M. Regina Cram
If at first you dont succeed, skydiving is not for you. Arthur McAuliff
Okay, heres the scene. Youre strolling around a sprawling oceanfront estate that once belonged to President Calvin Coolidge. The spectacular views of the Atlantic Ocean are not the focus, however, for today is graduation day. Nursery school graduation day, to be specific. Folding chairs are neatly arranged for adoring parents and grandparents, who have come to watch their little darlings star in a splendid performance.
Im the pipsqueak cowering in the back.
My task was to recite a poem to the assembled audience. According to my parents, Id memorized it to perfection. In fact, Im pretty sure that I drove the family crazy as I wandered around the house droning the poem during the weeks leading up to graduation day.
The big day arrived. I proudly strode to center stage in my poofy dress, took one look at the hushed crowd . . . and I bawled. No amount of coaxing would quiet me down. Still bawling, I was dragged off the stage in shame.
I was a failure, at 4 years old.
The following year, I was assigned a speaking role in the kindergarten Christmas pageant. A few days before Christmas, parents gathered for what promised to be spectacular entertainment. Once again I bravely marched onto the stage, opened my mouth, and cried. And cried. And cried. The teacher had to haul me off the stage in disgrace. Again.
My first grade teacher was not about to allow yet another disastrous performance, so before that years pageant, she pulled me aside. Now, Regina, she lectured in her sternest voice, Ive heard all about what happened in nursery school and kindergarten. Youre not going to cry again this year, are you?
I was so insulted. How could she think that I, a sophisticated almost-6-year-old, would do such a thing? How rude!
And I didnt. If I remember correctly, I was awesome.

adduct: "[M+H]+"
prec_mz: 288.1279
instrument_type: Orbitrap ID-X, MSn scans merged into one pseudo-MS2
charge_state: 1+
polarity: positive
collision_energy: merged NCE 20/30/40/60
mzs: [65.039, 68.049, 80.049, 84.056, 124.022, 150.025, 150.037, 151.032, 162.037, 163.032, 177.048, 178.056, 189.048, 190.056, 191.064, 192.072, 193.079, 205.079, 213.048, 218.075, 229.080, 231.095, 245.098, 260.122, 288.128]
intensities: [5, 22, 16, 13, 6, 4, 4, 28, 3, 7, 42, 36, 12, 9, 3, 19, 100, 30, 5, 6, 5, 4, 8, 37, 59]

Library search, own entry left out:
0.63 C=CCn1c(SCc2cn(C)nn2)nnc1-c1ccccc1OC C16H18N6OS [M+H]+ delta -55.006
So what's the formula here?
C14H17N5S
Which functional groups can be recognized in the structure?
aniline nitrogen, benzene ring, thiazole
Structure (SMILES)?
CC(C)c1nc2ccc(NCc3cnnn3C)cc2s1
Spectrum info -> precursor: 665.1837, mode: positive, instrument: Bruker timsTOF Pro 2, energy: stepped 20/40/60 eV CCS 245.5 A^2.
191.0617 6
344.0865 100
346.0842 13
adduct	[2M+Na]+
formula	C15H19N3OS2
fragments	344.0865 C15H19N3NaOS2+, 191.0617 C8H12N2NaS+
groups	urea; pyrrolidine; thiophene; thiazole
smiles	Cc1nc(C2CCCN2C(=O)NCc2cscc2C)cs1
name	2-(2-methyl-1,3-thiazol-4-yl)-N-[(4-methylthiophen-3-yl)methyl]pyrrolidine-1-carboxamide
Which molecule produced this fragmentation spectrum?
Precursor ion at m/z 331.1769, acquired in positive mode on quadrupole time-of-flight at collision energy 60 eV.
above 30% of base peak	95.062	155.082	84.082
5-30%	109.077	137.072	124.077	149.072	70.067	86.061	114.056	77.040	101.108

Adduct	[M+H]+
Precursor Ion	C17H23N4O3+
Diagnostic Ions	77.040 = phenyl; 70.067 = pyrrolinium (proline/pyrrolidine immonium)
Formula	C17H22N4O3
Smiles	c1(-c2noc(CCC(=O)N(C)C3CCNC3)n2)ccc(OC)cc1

Two failures, then a success. How often life works this way.
Fortunately, childhood failures do not necessarily translate to failures in later years. Brilliant child that I was, I flunked my traffic signals in kindergarten. For years thereafter, I thought this meant Id be barred from getting a drivers license when I was older. Im happy to report that I did, in fact, get a license, and Im a pretty good driver, despite what everyone says.
While early failures dont doom us for life, they certainly can slow us down. In junior high, I wanted to run for student council but chickened out because it involved giving a speech in front of my classmates. I hadnt forgotten my preschool fiascoes and I couldnt guarantee that it wouldnt happen again.
The funny thing is that as an adult, my work involves public speaking, and I love it.
The transformation began in high school, when I volunteered to lead a Bible study for a small group of junior high girls. I didnt cry even once, so I expanded my role in college. By the time I entered the workforce, I was comfortable speaking to groups of any size. I even enjoyed it.
Ever since that time, I have been trying to get my family to cut me some slack. The problem is that my mother captured my early failures on home movies, making it rather difficult for them to forget what an idiot I was. She even recorded my tearful entry into kindergarten. I was wearing another poofy dress, and sobbing so hard that I had to be half-carried into the building by my elderly teacher. My family takes delicious pleasure in reminding me of that day. Hey, youd cry too if you had to wear a poofy dress.
Ive devised a brilliant method of retaliation. I simply threaten that during my next speech, I will tell stories about members of the family. I might even make some up. I have a vivid imagination.
Its working. After all, we all want to be remembered for our successes, not our failures. Now if youll excuse me, I have to get rid of those awful poofy dresses.
Regina Cram lives in Glastonbury and is a freelance writer.